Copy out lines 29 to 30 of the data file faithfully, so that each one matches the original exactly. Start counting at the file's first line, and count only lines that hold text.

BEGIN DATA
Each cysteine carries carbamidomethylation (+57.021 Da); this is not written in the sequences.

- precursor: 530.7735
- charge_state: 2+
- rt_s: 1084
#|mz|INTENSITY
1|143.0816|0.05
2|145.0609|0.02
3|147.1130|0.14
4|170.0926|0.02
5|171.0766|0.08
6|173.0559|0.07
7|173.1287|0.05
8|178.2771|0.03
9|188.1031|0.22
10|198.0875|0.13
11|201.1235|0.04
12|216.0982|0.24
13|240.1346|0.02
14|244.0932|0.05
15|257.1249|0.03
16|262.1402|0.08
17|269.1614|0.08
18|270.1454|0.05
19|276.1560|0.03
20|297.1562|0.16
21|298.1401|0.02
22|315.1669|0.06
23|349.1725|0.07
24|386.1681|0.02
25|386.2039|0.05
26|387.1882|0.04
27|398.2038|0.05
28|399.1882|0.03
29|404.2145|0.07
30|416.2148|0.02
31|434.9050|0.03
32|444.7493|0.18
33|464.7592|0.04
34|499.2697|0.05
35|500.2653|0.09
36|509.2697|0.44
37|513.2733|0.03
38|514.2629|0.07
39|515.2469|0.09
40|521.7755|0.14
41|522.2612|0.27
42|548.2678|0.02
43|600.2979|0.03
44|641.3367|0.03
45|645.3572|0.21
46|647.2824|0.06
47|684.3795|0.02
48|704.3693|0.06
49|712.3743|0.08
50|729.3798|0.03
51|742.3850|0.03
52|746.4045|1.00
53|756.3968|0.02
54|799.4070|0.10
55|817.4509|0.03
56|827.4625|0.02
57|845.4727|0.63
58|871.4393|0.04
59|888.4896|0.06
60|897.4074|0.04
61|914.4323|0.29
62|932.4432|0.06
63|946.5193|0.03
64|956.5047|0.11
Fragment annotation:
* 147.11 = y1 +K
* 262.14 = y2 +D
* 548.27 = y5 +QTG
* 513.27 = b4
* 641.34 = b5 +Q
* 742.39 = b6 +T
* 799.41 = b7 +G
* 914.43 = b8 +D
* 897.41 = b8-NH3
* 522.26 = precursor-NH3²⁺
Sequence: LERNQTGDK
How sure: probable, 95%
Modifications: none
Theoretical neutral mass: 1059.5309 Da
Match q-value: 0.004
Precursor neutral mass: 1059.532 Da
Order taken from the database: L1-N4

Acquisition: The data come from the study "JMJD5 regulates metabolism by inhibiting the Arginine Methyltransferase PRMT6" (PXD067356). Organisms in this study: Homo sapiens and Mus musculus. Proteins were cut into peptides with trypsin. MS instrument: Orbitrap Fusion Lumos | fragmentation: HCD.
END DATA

24|386.1681|0.02
25|386.2039|0.05